defending the right to innovate
Monopoly corrupts. Absolute monopoly corrupts absolutely.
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Of all the arguments for IP, the argument that somehow existing inventions can be diffused more quickly if only someone has a monopoly over them is the one that has the least theoretical or empirical support. But the mere absence of facts is no bar to making the argument. Via Stefano Trento, here is an entire manual devoted to that proposition. To quote "It is well established that intellectual property advances product development because intellectual property provides incentives for R&D, commercialization, and product distribution." This is, of course, not well established, and while it is true that IP provides some incentives and disincentives for R&D, it is almost certainly not true that it provides incentives for commercialization and product distribution.
And your evidence for this strongly-worded proposition re incentives for commercialization and product distribution is . . . ?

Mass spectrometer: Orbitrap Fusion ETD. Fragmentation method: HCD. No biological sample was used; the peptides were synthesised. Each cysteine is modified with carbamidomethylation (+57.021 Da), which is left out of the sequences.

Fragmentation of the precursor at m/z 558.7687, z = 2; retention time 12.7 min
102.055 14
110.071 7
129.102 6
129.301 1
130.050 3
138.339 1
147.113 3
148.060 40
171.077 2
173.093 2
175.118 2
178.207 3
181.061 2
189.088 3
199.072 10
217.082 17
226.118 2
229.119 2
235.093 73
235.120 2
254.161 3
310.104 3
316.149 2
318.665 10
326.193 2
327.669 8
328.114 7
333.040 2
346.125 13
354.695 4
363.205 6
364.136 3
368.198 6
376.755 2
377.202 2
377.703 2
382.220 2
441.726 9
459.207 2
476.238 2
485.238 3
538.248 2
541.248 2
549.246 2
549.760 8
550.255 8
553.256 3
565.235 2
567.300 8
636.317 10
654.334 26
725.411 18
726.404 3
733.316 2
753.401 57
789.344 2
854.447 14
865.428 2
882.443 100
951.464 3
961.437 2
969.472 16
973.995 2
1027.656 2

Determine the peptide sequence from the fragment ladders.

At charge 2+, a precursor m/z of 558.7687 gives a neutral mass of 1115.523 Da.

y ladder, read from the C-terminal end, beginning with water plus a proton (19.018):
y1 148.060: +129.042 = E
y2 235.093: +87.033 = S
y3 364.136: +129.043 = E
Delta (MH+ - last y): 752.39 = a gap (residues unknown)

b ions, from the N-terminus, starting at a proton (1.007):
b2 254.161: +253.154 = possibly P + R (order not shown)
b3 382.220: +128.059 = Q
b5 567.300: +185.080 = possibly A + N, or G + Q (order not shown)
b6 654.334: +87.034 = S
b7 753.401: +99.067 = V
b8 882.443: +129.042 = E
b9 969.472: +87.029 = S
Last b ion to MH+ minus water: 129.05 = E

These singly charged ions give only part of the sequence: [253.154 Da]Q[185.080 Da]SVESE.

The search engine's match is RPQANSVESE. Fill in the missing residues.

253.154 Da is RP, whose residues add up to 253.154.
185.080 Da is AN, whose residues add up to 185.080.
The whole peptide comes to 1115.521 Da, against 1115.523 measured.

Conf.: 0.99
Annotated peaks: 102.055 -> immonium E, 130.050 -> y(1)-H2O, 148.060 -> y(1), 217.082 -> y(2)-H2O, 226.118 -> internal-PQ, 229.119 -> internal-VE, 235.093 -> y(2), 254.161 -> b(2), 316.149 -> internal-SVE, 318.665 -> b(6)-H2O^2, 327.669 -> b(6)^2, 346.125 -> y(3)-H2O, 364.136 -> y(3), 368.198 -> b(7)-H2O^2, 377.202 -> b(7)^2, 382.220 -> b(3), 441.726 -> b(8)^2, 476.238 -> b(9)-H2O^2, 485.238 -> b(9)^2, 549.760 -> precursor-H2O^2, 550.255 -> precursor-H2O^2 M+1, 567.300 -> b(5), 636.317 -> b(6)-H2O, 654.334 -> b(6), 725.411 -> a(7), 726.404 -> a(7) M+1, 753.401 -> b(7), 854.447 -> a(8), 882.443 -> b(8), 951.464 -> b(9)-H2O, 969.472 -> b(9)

Just FYI, here's some reason to think the contrary is true:
Several recent commentators have criticized trends in the patent system by suggesting that the goals of the system can be better achieved through a variety of approaches that avoid or mitigate the monopoly-type impact of property rights. Suggested alternatives include the use of cash rewards, buy-outs, and liability rules, as distinct from property rules. This paper uses the important contributions made by these commentators to reveal shortcomings in any view of the patent system that focuses only on incentives to engage in inventive activity. The paper offers a new view of the patent system that embraces property rights and property rules as core elements of the patent system. According to this view, property treatment is essential for the subsequent commercialization activity that is necessary to get embodiments of nascent inventions into the hands of consumers and for efficiently identifying which inventions are worth the costs of government intervention in the first instance. The recently suggested alternatives fail to address these important goals of the patent system and would actually frustrate them. In addition, the current system already addresses many of the concerns raised by such commentary. The paper reveals how property rights and commercialization motivated the creation of our current patent system and explains many controversial trends in the system, including those that sparked the recent critical commentary, as well as those in other intellectual property regimes such as trademarks.